Quentin Tarantino loves a cat-and-mouse scene, when forces of power and potential violence enter rooms, commandeer them, and play with their hapless victims. Think of Samuel L. Jackson’s Jules taking care of two hapless, out of their depth frat boy dope dealers—all the while helping himself to their Kahuna burger—in Pulp Fiction. Terrifying, hilarious, and electrifying: it has become one of his hallmarks. By the time of 2009’s Inglourious Basterds, he had perfected it so much that he devotes the film’s opening 20 minutes to one suspense-filled meeting between an unctuous Nazi and a French farmer, who is trying to hide a Jewish family under his floorboards.
Markus Madlangbayan (aka emotiondesigner) only has two film appreciation essays up on his Youtube site, and it’s a shame he didn’t do more. Here he takes us through Tarantino’s farmhouse scene, shot by shot, examining the director’s camera placement and composition, explaining his reasoning, and demonstrating why Quentin is a master of his craft.
Most directors use a standard form of coverage to shoot dialog scenes—a master shot of the two actors speaking, and then a close up of each actor with a tighter “punch in” shot of a face to emphasize drama. But Tarantino rarely does that, finding more interesting solutions to show the power dynamics in play. Farmer LaPadite at first has the upper hand, bluffing his way successfully through Hans Landa’s interrogation. That is, until he doesn’t. Tarantino will move his camera in an arc, breaking the 180 rule, and switching the positions of the characters on screen, even though they haven’t moved from their seats. The director has literally turned the table on LaPadite, just as Landa has done.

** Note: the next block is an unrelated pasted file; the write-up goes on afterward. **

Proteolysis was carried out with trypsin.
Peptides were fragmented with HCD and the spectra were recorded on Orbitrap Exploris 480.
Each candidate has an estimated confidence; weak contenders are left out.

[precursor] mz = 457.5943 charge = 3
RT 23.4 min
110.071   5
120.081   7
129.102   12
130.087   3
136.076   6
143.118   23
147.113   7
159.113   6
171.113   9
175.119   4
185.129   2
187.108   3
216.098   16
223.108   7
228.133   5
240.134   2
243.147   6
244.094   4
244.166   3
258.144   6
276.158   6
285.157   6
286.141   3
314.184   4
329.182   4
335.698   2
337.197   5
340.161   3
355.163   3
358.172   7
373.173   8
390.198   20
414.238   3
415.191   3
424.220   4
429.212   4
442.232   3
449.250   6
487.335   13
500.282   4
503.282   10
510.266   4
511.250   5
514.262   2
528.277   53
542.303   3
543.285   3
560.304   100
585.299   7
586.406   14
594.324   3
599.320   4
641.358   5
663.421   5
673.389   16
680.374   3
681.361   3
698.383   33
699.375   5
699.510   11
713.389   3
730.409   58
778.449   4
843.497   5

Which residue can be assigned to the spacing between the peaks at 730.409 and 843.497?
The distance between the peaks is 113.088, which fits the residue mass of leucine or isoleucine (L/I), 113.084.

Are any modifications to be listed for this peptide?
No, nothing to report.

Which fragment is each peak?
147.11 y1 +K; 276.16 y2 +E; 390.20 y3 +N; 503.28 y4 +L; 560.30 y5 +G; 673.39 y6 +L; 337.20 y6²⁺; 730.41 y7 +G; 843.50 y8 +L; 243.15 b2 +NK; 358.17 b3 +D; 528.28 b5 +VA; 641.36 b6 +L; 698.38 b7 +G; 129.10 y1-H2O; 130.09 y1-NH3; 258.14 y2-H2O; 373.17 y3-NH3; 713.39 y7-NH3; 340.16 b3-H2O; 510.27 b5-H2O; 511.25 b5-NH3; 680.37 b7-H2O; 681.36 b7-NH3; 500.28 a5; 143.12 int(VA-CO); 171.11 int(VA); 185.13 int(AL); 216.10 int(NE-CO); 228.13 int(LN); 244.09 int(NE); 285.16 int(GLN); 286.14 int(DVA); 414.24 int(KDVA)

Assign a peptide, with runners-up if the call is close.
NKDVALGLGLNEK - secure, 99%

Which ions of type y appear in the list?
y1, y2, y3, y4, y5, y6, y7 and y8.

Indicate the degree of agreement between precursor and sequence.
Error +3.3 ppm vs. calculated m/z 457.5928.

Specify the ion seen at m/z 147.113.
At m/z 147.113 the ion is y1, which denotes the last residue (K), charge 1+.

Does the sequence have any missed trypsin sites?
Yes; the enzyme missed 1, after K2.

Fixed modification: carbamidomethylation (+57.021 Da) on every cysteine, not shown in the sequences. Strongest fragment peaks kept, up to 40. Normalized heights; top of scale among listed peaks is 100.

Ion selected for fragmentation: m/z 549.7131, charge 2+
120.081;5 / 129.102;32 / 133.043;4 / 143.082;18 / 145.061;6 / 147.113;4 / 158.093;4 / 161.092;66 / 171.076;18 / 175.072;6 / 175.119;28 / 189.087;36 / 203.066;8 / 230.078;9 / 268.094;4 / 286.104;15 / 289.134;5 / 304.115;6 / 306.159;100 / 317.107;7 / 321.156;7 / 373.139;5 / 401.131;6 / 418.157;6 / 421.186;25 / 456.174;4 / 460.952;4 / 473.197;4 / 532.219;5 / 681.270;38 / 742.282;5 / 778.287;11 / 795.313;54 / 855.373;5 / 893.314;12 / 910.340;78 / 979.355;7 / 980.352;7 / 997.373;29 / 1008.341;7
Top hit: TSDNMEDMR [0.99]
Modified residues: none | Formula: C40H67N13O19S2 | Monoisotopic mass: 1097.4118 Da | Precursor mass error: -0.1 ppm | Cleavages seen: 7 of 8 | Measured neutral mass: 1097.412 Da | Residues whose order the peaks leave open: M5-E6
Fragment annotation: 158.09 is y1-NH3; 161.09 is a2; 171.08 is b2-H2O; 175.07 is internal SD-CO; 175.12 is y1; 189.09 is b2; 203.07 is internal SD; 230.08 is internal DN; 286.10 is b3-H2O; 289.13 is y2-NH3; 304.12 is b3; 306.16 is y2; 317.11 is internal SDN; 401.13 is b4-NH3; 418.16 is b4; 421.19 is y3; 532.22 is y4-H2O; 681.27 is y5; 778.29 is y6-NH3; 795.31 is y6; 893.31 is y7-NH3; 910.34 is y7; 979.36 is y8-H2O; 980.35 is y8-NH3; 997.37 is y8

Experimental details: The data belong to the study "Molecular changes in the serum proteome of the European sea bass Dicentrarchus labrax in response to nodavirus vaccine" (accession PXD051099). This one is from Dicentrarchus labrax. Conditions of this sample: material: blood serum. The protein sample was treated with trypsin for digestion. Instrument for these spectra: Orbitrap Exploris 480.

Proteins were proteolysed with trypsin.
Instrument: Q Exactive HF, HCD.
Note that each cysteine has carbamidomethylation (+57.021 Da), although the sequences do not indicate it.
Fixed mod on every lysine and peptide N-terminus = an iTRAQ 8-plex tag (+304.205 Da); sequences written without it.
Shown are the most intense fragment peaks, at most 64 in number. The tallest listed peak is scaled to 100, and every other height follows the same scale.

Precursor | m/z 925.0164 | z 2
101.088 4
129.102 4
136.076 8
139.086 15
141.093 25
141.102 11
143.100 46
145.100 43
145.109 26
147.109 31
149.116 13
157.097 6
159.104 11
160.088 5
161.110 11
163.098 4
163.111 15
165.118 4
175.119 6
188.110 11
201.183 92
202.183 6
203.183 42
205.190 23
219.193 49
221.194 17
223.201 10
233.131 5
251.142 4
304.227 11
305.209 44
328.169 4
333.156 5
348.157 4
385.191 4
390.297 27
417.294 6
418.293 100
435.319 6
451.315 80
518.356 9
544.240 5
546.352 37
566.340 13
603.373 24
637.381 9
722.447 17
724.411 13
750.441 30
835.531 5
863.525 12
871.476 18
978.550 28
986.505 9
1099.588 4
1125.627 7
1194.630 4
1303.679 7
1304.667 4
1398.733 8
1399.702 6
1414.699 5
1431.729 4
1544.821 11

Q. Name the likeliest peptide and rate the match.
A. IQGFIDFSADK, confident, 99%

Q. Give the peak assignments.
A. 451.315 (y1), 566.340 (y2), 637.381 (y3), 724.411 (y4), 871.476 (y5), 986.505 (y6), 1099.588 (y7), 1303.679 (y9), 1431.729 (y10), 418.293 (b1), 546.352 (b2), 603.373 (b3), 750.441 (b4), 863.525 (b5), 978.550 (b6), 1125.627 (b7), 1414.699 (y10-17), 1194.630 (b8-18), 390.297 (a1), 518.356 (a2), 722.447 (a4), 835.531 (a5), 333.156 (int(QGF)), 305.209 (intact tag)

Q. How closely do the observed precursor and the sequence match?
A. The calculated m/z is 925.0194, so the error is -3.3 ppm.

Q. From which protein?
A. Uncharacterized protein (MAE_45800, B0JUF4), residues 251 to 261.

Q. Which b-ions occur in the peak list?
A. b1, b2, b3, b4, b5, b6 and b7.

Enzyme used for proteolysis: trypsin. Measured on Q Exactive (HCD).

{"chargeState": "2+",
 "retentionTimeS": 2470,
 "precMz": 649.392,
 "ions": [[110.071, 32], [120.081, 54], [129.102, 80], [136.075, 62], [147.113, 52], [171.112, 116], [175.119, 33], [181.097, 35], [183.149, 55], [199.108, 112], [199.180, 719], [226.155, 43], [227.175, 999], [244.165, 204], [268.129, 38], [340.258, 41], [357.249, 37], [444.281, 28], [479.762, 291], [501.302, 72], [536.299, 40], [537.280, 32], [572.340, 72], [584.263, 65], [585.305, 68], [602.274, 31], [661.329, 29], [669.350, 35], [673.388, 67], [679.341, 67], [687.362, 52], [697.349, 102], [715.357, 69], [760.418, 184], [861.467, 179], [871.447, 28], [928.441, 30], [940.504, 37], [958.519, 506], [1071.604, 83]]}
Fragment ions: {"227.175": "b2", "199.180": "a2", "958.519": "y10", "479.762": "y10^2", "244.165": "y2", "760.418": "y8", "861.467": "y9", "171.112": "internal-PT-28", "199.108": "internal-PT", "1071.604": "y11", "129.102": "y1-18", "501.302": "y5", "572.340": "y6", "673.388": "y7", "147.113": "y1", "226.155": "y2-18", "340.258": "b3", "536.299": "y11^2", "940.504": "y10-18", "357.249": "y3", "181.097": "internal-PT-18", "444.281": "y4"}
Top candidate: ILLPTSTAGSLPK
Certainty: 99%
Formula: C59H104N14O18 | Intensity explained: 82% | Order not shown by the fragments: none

Tarantino is also very parsimonious with his close-ups. He gives LaPadite one as we see him steel himself for the approaching Nazis. He gives Landa one when all the social niceties are over, and instead he reveals he has known all along that they are sitting right above a hiding space. And finally, Tarantino gives LaPadite (and the actor that plays him, Denis Ménochet) a tight close-up as dread and impending death pass over his face.
Essayist emotiondesigner doesn’t do this, but this scene is asking for comparison with the aforementioned scene from Pulp Fiction. In 1994, Tarantino was hot and full of energy, but it’s actually a very conventionally shot scene, filled with close-ups and wides, but not without its wit. Fifteen years later, this short film-within-a-film opening shows how far the director had come.
Ted Mills is a freelance writer on the arts who currently hosts the Notes from the Shed podcast and is the producer of KCRW’s Curious Coast. You can also follow him on Twitter at @tedmills, and/or watch his films here.